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Explainer: What are tariff rate quotas and how do we review them?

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The TRA announced the initiation of the steel safeguard extension review, SE0041, earlier this year.  The purpose of this review is to make a recommendation to the UK government on whether the current steel safeguard measure, which is set to expire on 30 June 2024, should be extended. In parallel to this extension review, we will soon be reviewing Tariff Rate Quotas (TRQ), an important part of the steel safeguard measure.

The TRQs in place allow for a certain volume of imports for each category of steel subject to the safeguard measure to be imported into the UK tariff-free, with a 25% tariff applied after this limit is reached. A simple way of thinking of these quotas is as a ‘pot’ from which steel can be imported without incurring the safeguard tariff. The quota covers a three-month period, so once the ‘pot’ has been used up, all future imports for that quarter will have a tariff of 25%.

There are two types of quotas: country specific and residual.

A country specific quota allocates a specific amount of the total quota for each steel category based on the proportion of their imports, with all the remaining countries (with some exceptions) having access to the residual quota. The total quotas for each category of steel were calculated based on the average imports from a previous three-year representative period. Countries who had imported more than 5% of the total amount of imports into the UK for a particular category of steel received their own quota.

The residual quota is what remains of the total quota for that category after the country quota has been calculated.

The quotas are liberalised, or increased, by a certain percentage each year.

When do we review TRQs?

Under regulation 35B of the Safeguard Regulations, the TRA can undertake a review of the TRQs where there is information to show there has been a change in circumstance since the application of the TRQ, in practice, since the quotas were last adjusted.

Some reasons for a change in circumstances (although not an exhaustive list) could be:

  • a change in demand for the relevant goods;
  • the impact of a TRQ on traditional trade flows;
  • or, a change in the status of a developing country member of the World Trade Organisation (WTO) benefitting or being excluded from the Developing Country Exception (DCE) due to an increase or decrease in imports.

Developing Country Exceptions

Regulation 43 of the Safeguard Regulations provides an exception from a safeguard measure for a developing country member of the WTO whose individual share of total imports of the goods concerned into the UK does not exceed 3%.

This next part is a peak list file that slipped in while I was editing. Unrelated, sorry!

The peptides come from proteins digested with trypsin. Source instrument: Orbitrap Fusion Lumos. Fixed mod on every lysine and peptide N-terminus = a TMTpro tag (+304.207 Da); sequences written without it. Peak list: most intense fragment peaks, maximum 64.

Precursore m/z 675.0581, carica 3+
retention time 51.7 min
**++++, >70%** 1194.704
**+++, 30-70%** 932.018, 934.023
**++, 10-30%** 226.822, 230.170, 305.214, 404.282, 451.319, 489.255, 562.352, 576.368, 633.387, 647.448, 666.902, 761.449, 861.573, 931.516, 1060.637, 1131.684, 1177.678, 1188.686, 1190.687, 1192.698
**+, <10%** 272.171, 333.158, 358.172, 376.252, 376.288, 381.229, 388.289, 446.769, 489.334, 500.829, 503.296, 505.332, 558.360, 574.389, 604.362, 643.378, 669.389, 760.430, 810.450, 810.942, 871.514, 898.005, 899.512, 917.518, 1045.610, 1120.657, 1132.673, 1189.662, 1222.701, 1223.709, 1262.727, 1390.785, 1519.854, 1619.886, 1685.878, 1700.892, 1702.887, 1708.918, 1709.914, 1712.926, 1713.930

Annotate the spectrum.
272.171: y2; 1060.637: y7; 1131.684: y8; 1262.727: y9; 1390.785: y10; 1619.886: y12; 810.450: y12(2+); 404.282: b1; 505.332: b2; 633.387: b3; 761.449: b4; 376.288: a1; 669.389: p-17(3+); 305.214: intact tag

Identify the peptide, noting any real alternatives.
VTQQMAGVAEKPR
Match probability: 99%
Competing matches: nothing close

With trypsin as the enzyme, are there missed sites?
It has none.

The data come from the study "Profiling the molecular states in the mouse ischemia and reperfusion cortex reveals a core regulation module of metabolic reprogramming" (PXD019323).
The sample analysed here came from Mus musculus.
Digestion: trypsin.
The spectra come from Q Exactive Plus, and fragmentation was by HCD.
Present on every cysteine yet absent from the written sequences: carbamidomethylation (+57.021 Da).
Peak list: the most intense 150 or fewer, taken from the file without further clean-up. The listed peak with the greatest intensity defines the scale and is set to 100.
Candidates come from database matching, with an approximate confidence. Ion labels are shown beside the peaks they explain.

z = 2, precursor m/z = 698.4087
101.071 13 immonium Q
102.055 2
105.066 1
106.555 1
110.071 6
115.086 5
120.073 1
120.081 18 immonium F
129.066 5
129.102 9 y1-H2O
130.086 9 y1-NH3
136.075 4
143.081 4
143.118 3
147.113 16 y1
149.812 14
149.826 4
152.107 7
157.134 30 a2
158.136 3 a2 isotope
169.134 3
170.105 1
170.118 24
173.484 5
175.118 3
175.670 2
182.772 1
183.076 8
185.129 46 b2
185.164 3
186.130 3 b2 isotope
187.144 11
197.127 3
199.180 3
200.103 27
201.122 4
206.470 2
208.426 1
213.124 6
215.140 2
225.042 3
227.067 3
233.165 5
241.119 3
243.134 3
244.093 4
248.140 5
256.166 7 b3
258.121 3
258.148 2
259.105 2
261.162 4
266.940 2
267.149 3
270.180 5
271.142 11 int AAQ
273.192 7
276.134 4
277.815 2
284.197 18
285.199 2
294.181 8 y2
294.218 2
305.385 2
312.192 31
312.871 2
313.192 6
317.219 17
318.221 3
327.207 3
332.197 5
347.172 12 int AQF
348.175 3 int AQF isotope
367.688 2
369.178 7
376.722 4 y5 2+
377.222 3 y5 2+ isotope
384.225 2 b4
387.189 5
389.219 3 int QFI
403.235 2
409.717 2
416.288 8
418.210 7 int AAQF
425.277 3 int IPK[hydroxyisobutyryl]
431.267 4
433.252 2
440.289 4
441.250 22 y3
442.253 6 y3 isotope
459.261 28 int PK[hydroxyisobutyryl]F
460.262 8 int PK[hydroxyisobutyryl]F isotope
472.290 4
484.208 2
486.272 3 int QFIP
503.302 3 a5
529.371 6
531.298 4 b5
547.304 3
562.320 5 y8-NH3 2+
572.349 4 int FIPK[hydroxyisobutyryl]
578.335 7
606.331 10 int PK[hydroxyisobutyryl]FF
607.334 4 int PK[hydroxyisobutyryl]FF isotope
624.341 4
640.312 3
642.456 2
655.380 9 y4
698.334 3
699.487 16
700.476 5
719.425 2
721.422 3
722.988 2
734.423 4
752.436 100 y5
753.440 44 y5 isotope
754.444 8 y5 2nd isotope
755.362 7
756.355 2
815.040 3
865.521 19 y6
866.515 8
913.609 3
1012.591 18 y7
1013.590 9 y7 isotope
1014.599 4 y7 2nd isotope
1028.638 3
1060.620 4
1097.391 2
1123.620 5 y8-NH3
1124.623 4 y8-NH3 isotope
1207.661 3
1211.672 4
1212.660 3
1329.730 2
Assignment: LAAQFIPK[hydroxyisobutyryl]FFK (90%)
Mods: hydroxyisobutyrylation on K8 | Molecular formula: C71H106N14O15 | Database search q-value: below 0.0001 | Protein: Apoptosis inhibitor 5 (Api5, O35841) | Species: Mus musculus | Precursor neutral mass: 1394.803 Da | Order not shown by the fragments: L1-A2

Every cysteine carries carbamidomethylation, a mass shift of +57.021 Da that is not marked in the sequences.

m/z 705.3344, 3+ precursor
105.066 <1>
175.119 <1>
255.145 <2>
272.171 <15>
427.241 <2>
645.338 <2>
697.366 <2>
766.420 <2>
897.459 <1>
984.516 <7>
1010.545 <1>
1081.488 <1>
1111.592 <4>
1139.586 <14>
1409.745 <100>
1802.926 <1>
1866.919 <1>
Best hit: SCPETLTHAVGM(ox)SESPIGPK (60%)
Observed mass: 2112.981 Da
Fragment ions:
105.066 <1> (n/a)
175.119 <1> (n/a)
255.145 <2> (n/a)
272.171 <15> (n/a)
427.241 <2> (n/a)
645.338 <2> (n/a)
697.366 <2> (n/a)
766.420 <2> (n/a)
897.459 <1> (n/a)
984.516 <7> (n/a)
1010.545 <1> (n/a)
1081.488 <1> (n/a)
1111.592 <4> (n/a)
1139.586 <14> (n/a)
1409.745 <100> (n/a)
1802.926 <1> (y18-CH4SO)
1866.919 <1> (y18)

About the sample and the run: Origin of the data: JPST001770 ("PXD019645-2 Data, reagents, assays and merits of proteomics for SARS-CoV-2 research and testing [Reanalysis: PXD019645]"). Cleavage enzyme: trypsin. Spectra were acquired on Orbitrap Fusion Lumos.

If the share of imports from a developing country is 3% or under, they are considered ‘low volume exporters’.  These ‘low volume exporters’ are excepted from the safeguard measure provided their collective share of total imports into the UK of the goods concerned does not exceed 9% of the total imports. Any imports from a developing country will not come out of the quota ‘pot’ for that steel category, as long as imports stay at 3% or under of total imports from that country.

If a developing country’s imports exceed 3% but are still under 5%, they have access to the residual quota.  If a developing country exceeds 3% and, upon looking back to the original safeguard transition review, was found to have exceeded 5% of total imports for a specific category of steel during the original representative period, then that country will be given a country specific quota.

All other countries not eligible for the DCE will have access to the residual quota.

What does a TRQ DCE review look like?

In the first half of 2023, the TRA undertook a review of the DCE in the steel safeguard measure. Following this review, due to fluctuations in import levels, changes were made to the TRQs after some developing countries were found to be no longer eligible for the DCE, and others previously excluded were given access to it.  The recommendations in this review were made by analysing data from HMRC on imports that were coming into the UK across all categories of steel subject to the safeguard measure.  In this type of review, this is the only evidence that is taken into consideration.

As import levels regularly change, in order to ensure that the DCE list is kept up to date, the TRA has committed to reviewing the DCE annually.  A 12-month period of analysis is important to accurately assess trading patterns taking into consideration trading habits throughout a year.  HMRC publish import data approximately 2 months in arrears, and changes made to the TRQs are only implemented by HMRC at each quarter (January 1, April 1, July 1, October 1).  In addition to these factors, any changes to the status of developing countries must allow time for WTO consultation. The changes are not quickly or easily implemented, therefore the timeframe to conduct a DCE TRQ review is very narrow.

By communicating our intention to conduct TRQ DCE reviews annually, the TRA is hoping to assure stakeholders that if they are concerned about developing country imports, reviews will be conducted regularly and consistently. When the next review is initiated, this will be published and interested parties will be invited to register onto the case.

If you would like more information on TRQ DCE reviews, please get in touch.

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